I, too, can weave; the warp I set

Through which the sun his shuttle throws, And, bright as Noah saw it, yet

For you the arching rainbow glows,
A sight in Paradise denied
To unfallen Adam and his bride.

When Winter held me in his grip,

You seized and sent me o'er the wave,
Ungrateful! in a prison-ship;

But I forgive, not long a slave,
For, soon as summer south-winds blew,
Homeward I fled, disguised as dew.

For countless services I'm fit,

Of use, of pleasure, and of gain,
But lightly from all bonds I flit,

Nor lose my mirth, nor feel a stain ;
From mill and wash-tub I escape,
And take in heaven my proper shape.


So, free myself, to-day, elate

I come from far o'er hill and mead, And here, Cochituate's envoy, wait

To be your blithesome Ganymede, And brim your cups with nectar true That never will make slaves of you.




The same good blood that now refills
The dotard Orient's shrunken veins,
The same whose vigor westward thrills,
Bursting Nevada's silver chains,
Poured here upon the April grass,
Freckled with red the herbage new;
On reeled the battle's trampling mass,
Back to the ash the bluebird few.

Poured here in vain ;-that sturdy blood
Was meant to make the earth more green,
But in a higher, gentler mood
Than broke this April noon serene;
Two graves are here; to mark the place,
At head and foot, an unhewn stone,
O’er which the herald lichens trace
The blazon of Oblivion.

These men were brave enough, and true
To the hired soldier's bull-dog creed;
What brought them here they never knew,
They fought as suits the English breed;
They came three thousand miles, and died,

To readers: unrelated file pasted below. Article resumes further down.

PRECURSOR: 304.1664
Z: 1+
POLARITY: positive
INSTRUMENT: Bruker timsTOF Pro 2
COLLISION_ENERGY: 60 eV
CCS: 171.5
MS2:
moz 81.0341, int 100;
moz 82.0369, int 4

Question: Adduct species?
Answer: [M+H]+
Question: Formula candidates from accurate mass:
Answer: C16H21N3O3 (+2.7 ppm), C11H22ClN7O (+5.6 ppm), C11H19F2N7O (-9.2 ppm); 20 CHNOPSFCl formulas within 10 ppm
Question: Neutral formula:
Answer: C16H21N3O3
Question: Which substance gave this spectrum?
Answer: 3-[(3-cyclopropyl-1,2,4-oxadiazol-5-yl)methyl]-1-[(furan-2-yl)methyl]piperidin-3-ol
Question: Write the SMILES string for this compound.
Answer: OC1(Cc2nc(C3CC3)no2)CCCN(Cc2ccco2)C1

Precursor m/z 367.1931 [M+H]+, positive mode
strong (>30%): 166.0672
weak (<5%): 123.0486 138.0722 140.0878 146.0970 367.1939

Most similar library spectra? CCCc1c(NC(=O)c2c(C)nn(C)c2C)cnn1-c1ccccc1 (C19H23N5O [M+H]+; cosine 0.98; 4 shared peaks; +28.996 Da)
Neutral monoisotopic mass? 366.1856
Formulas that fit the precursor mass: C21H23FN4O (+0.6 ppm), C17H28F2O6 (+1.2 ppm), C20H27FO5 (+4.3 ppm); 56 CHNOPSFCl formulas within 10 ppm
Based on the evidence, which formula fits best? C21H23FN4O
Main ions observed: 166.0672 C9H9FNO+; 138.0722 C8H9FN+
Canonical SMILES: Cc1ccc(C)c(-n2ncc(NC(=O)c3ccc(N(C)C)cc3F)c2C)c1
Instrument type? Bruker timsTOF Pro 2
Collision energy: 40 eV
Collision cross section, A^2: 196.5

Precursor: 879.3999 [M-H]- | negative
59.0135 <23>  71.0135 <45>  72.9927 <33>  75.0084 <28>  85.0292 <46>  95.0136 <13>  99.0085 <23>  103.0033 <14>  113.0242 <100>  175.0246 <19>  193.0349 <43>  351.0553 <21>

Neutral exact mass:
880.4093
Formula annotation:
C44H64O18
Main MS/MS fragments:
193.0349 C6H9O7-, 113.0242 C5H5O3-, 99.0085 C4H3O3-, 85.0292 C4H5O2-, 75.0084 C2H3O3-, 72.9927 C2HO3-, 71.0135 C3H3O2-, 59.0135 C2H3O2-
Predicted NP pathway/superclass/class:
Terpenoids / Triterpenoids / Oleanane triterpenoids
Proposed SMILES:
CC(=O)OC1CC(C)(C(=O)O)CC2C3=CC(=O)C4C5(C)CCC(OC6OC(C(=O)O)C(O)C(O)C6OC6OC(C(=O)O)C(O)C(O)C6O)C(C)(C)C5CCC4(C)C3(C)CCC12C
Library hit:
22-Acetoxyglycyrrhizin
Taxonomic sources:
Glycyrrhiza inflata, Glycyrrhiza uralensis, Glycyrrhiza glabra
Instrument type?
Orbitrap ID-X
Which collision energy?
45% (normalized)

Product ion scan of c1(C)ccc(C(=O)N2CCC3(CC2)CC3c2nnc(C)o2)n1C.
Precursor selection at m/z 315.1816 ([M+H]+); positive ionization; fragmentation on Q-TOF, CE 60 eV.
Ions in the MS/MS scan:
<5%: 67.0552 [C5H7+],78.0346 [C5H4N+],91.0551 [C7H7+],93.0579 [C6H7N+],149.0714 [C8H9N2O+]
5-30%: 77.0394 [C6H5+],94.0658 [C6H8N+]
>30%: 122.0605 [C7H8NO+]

To keep the Past upon its throne;
Unheard, beyond the ocean tide,
Their English mother made her moan.

The turf that covers them no thrill
Sends up to fire the heart and brain ;

No stronger purpose nerves the will,
No hope renews its youth again :
From farm to farm the Concord glides,
And trails my fancy with its flow;
O’erhead the balanced henhawk slides,
Twinned in the river's heaven below.

But go, whose Bay State bosom stirs,
Proud of thy birth and neighbor's right,
Where sleep the heroic villagers
Borne red and stiff from Concord fight;
Thought Reuben, snatching down his gun,
Or Seth, as ebbed the life away,
What earthquake rifts would shoot and run
World-wide from that short April fray ?
What then ? With heart and hand they wrought,
According to their village light;
'Twas for the Future that they fought,
Their rustic faith in what was right.
Upon earth's tragic stage they burst
Unsummoned, in the humble sock;
Theirs the fifth act; the curtain first
Rose long ago on Charles's block.
Their graves have voices; if they threw
Dice charged with fates beyond their ken,
Yet to their instincts they were true,
And had the genius to be men.
Fine privilege of Freedom's host,
Of even foot-soldiers for the Right !-
For centuries dead, ye are not lost,
Your graves send courage forth, and might.


WE, too, have autumns, when our leaves

Drop loosely through the dampened air, When all our good seems bound in sheaves,

And we stand reaped and bare.

Our seasons have no fixed returns,

Without our will they come and go; At noon our sudden summer burns,

Ere sunset all is snow.

But each day brings less summer cheer,

Crimps more our ineffectual spring, And something earlier every year

Our singing birds take wing. As less the olden glow abides,

And less the chillier heart aspires,
With drift-wood beached in past spring-tides

We light our sullen fires.
By the pinched rushlight's starving beam

We cower and strain our wasted sight,
To stitch youth's shroud up, seam by seam,

In the long arctic night.

It was not so—we once were young

When Spring, to womanly Summer turning, Her dew-drops on each grass-blade strung,

In the red sunrise burning.

We trusted then, aspired, believed

That earth could be remade to-morrow ;Ah, why be ever undeceived ?

Why give up faith for sorrow ?

O thou, whose days are yet all spring,

Faith, blighted once, is past retrieving ; Experience is a dumb, dead thing;

The victory's in believing.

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